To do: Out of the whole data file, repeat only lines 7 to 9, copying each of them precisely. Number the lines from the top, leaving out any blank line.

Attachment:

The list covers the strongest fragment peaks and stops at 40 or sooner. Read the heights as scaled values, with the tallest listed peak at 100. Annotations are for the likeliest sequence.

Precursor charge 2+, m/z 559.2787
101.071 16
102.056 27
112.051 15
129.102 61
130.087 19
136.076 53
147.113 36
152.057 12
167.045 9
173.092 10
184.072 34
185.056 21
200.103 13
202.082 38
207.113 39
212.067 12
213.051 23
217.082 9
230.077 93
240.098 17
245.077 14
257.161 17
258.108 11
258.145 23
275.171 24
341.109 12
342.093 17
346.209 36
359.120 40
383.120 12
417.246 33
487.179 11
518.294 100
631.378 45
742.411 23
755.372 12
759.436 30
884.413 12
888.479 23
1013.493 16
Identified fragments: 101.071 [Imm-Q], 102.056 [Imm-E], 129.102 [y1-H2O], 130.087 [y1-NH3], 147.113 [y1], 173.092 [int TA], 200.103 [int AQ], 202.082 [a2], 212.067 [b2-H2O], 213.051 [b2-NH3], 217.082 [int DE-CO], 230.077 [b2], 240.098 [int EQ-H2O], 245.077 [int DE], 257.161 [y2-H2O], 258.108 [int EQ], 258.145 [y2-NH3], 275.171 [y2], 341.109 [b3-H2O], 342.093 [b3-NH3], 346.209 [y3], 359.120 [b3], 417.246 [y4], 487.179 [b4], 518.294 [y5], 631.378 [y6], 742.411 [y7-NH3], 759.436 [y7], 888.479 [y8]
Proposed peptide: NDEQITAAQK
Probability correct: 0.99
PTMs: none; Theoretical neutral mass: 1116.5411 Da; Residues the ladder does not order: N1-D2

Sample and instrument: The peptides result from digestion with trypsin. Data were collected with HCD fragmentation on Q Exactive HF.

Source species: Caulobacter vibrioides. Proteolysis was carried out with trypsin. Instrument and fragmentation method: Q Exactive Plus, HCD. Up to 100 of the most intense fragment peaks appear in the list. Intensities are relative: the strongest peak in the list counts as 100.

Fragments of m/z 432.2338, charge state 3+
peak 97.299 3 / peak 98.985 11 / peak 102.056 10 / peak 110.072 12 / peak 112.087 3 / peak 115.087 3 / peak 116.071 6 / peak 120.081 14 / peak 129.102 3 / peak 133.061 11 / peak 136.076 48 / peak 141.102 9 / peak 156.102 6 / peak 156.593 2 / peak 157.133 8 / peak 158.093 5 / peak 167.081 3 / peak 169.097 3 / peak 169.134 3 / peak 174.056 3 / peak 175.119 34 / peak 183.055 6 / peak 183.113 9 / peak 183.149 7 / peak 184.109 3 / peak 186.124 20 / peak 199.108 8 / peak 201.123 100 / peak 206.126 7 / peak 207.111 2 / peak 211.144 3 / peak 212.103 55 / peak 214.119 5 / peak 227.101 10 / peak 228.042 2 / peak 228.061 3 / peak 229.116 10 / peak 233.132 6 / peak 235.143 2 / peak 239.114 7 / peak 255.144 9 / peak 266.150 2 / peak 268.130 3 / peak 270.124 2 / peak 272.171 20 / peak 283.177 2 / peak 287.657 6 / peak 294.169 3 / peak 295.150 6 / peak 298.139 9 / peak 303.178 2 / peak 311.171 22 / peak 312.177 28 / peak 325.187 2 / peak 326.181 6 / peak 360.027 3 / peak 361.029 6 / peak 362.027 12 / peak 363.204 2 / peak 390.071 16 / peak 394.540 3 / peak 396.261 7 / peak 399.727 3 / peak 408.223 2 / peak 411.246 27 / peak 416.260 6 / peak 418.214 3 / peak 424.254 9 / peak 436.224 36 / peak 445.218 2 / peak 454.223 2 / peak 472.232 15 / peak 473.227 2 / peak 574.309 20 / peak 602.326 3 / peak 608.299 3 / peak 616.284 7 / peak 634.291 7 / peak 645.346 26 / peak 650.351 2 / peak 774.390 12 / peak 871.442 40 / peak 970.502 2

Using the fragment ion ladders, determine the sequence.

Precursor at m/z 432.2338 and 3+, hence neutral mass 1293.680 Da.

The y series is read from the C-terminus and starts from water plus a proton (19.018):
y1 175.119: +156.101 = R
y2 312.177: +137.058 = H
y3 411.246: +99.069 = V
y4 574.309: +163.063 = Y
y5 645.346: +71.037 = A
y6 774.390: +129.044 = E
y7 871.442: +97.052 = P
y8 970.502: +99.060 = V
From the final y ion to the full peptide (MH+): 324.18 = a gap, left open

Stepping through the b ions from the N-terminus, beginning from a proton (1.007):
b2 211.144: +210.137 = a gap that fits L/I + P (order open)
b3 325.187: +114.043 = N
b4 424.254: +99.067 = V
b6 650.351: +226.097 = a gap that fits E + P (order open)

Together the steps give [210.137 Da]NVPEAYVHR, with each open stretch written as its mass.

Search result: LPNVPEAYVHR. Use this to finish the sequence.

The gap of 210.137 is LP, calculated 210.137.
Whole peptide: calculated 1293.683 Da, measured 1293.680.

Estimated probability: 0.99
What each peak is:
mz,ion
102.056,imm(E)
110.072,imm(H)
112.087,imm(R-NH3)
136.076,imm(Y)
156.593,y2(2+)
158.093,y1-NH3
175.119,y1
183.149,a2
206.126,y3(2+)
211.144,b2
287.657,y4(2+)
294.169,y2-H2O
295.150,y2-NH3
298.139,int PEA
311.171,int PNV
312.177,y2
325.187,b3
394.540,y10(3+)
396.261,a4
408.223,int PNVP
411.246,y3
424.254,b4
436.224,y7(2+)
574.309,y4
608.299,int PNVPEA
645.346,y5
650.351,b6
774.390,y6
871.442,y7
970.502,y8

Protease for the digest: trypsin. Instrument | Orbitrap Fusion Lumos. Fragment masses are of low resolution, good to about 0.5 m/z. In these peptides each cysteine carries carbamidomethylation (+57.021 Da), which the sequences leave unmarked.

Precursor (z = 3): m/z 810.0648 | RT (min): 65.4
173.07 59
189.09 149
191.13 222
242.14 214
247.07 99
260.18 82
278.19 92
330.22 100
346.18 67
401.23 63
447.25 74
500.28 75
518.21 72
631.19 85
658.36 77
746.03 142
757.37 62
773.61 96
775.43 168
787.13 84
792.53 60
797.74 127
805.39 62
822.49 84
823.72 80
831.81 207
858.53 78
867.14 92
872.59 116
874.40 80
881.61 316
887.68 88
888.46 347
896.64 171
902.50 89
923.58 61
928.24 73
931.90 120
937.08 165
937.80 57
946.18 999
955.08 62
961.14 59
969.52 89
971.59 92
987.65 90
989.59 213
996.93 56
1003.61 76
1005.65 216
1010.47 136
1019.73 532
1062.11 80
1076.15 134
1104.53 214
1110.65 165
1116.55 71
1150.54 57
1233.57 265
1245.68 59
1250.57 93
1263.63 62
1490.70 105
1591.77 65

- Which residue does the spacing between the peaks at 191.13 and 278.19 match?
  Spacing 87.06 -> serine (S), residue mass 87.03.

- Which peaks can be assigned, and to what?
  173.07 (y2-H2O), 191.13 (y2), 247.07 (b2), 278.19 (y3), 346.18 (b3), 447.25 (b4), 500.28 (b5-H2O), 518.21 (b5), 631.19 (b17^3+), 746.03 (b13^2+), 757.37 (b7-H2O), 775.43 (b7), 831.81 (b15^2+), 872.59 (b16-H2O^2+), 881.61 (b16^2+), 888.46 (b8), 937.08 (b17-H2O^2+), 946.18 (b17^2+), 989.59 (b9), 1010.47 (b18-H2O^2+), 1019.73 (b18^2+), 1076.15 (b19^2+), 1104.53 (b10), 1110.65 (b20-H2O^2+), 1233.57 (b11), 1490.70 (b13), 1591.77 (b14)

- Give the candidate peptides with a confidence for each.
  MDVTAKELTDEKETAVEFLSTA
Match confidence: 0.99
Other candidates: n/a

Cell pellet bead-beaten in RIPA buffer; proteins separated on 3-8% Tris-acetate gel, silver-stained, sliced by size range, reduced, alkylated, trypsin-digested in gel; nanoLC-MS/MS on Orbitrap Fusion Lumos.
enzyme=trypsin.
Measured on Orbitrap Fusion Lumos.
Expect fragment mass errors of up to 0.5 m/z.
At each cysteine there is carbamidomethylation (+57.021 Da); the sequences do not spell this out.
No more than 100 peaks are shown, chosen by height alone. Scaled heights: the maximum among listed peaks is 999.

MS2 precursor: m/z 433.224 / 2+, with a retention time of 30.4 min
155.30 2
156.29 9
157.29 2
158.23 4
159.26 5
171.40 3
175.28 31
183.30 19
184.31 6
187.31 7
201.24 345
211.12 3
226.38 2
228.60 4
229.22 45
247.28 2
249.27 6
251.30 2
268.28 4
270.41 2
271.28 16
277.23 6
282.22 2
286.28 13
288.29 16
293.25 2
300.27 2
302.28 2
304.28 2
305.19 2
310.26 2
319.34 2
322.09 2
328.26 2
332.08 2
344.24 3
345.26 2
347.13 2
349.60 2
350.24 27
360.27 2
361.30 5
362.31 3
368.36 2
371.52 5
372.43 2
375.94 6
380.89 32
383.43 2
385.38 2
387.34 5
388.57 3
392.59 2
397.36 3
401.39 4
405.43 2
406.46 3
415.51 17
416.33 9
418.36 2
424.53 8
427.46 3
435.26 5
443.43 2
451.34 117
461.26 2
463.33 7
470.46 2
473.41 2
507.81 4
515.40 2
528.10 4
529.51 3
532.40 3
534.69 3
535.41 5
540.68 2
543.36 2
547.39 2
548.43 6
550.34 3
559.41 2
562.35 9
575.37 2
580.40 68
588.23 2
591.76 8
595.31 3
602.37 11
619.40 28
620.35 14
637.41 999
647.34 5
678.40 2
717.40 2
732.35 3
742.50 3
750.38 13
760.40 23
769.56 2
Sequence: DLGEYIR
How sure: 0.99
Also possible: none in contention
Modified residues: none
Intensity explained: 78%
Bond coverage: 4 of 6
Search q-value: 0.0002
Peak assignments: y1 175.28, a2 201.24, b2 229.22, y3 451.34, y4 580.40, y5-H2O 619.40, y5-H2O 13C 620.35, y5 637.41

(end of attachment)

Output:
130.087 19
136.076 53
147.113 36